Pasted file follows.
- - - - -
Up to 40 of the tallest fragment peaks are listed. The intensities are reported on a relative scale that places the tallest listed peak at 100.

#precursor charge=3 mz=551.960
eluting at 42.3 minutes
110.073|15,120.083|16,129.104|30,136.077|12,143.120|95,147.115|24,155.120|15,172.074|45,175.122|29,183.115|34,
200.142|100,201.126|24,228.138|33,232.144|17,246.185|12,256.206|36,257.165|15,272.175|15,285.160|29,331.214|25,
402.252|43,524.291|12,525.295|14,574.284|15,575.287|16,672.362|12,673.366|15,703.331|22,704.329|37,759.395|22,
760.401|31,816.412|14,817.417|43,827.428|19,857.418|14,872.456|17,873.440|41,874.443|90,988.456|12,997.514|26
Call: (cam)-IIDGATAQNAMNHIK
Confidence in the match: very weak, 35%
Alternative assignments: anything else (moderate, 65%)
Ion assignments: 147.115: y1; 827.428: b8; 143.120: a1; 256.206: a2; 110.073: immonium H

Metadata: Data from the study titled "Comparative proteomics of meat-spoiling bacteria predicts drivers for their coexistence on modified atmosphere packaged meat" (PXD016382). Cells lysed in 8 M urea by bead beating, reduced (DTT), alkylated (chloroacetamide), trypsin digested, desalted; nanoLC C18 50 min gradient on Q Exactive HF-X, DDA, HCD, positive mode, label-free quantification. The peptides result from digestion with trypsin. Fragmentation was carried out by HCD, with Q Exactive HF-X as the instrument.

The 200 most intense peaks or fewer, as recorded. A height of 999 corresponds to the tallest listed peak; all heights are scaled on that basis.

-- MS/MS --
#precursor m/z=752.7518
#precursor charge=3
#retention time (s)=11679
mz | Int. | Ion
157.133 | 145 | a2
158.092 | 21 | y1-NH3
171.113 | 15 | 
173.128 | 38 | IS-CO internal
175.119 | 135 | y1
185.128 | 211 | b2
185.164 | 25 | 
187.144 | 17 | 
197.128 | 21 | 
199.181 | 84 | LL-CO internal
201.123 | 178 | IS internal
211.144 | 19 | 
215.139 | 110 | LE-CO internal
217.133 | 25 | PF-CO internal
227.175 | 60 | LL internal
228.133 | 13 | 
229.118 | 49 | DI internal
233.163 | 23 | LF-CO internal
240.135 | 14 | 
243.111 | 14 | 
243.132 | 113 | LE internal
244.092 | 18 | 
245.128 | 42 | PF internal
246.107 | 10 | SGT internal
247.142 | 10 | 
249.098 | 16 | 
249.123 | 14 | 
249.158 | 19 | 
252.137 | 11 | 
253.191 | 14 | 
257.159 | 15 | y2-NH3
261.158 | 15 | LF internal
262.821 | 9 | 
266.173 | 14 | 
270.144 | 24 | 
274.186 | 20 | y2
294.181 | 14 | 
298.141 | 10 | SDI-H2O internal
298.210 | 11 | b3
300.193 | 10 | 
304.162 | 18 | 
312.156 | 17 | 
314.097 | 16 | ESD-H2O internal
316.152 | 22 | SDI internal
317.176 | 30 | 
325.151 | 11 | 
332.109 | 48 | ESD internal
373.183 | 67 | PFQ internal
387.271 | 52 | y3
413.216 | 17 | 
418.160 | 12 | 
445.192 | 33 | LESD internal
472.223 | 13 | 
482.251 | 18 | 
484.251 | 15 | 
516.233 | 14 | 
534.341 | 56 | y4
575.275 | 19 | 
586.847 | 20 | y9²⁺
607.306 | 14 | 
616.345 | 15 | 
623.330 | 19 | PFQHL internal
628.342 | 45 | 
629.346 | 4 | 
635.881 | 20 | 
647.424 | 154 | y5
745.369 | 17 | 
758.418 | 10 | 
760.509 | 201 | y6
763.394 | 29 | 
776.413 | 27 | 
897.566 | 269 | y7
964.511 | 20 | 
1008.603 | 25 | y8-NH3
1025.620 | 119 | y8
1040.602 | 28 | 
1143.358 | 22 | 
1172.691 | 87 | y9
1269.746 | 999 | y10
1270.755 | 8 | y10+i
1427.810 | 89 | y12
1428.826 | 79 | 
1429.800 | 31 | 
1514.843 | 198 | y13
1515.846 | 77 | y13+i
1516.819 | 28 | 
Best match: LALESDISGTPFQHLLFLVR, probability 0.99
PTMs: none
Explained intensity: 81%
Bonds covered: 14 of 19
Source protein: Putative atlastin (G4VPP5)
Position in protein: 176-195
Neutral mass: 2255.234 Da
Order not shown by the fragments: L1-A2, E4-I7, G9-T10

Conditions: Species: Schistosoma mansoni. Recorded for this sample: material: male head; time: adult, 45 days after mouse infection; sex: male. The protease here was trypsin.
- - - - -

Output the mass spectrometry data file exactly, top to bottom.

Up to 40 of the tallest fragment peaks are listed. The intensities are reported on a relative scale that places the tallest listed peak at 100.

#precursor charge=3 mz=551.960
eluting at 42.3 minutes
110.073|15,120.083|16,129.104|30,136.077|12,143.120|95,147.115|24,155.120|15,172.074|45,175.122|29,183.115|34,
200.142|100,201.126|24,228.138|33,232.144|17,246.185|12,256.206|36,257.165|15,272.175|15,285.160|29,331.214|25,
402.252|43,524.291|12,525.295|14,574.284|15,575.287|16,672.362|12,673.366|15,703.331|22,704.329|37,759.395|22,
760.401|31,816.412|14,817.417|43,827.428|19,857.418|14,872.456|17,873.440|41,874.443|90,988.456|12,997.514|26
Call: (cam)-IIDGATAQNAMNHIK
Confidence in the match: very weak, 35%
Alternative assignments: anything else (moderate, 65%)
Ion assignments: 147.115: y1; 827.428: b8; 143.120: a1; 256.206: a2; 110.073: immonium H

Metadata: Data from the study titled "Comparative proteomics of meat-spoiling bacteria predicts drivers for their coexistence on modified atmosphere packaged meat" (PXD016382). Cells lysed in 8 M urea by bead beating, reduced (DTT), alkylated (chloroacetamide), trypsin digested, desalted; nanoLC C18 50 min gradient on Q Exactive HF-X, DDA, HCD, positive mode, label-free quantification. The peptides result from digestion with trypsin. Fragmentation was carried out by HCD, with Q Exactive HF-X as the instrument.

The 200 most intense peaks or fewer, as recorded. A height of 999 corresponds to the tallest listed peak; all heights are scaled on that basis.

-- MS/MS --
#precursor m/z=752.7518
#precursor charge=3
#retention time (s)=11679
mz | Int. | Ion
157.133 | 145 | a2
158.092 | 21 | y1-NH3
171.113 | 15 | 
173.128 | 38 | IS-CO internal
175.119 | 135 | y1
185.128 | 211 | b2
185.164 | 25 | 
187.144 | 17 | 
197.128 | 21 | 
199.181 | 84 | LL-CO internal
201.123 | 178 | IS internal
211.144 | 19 | 
215.139 | 110 | LE-CO internal
217.133 | 25 | PF-CO internal
227.175 | 60 | LL internal
228.133 | 13 | 
229.118 | 49 | DI internal
233.163 | 23 | LF-CO internal
240.135 | 14 | 
243.111 | 14 | 
243.132 | 113 | LE internal
244.092 | 18 | 
245.128 | 42 | PF internal
246.107 | 10 | SGT internal
247.142 | 10 | 
249.098 | 16 | 
249.123 | 14 | 
249.158 | 19 | 
252.137 | 11 | 
253.191 | 14 | 
257.159 | 15 | y2-NH3
261.158 | 15 | LF internal
262.821 | 9 | 
266.173 | 14 | 
270.144 | 24 | 
274.186 | 20 | y2
294.181 | 14 | 
298.141 | 10 | SDI-H2O internal
298.210 | 11 | b3
300.193 | 10 | 
304.162 | 18 | 
312.156 | 17 | 
314.097 | 16 | ESD-H2O internal
316.152 | 22 | SDI internal
317.176 | 30 | 
325.151 | 11 | 
332.109 | 48 | ESD internal
373.183 | 67 | PFQ internal
387.271 | 52 | y3
413.216 | 17 | 
418.160 | 12 | 
445.192 | 33 | LESD internal
472.223 | 13 | 
482.251 | 18 | 
484.251 | 15 | 
516.233 | 14 | 
534.341 | 56 | y4
575.275 | 19 | 
586.847 | 20 | y9²⁺
607.306 | 14 | 
616.345 | 15 | 
623.330 | 19 | PFQHL internal
628.342 | 45 | 
629.346 | 4 | 
635.881 | 20 | 
647.424 | 154 | y5
745.369 | 17 | 
758.418 | 10 | 
760.509 | 201 | y6
763.394 | 29 | 
776.413 | 27 | 
897.566 | 269 | y7
964.511 | 20 | 
1008.603 | 25 | y8-NH3
1025.620 | 119 | y8
1040.602 | 28 | 
1143.358 | 22 | 
1172.691 | 87 | y9
1269.746 | 999 | y10
1270.755 | 8 | y10+i
1427.810 | 89 | y12
1428.826 | 79 | 
1429.800 | 31 | 
1514.843 | 198 | y13
1515.846 | 77 | y13+i
1516.819 | 28 | 
Best match: LALESDISGTPFQHLLFLVR, probability 0.99
PTMs: none
Explained intensity: 81%
Bonds covered: 14 of 19
Source protein: Putative atlastin (G4VPP5)
Position in protein: 176-195
Neutral mass: 2255.234 Da
Order not shown by the fragments: L1-A2, E4-I7, G9-T10

Conditions: Species: Schistosoma mansoni. Recorded for this sample: material: male head; time: adult, 45 days after mouse infection; sex: male. The protease here was trypsin.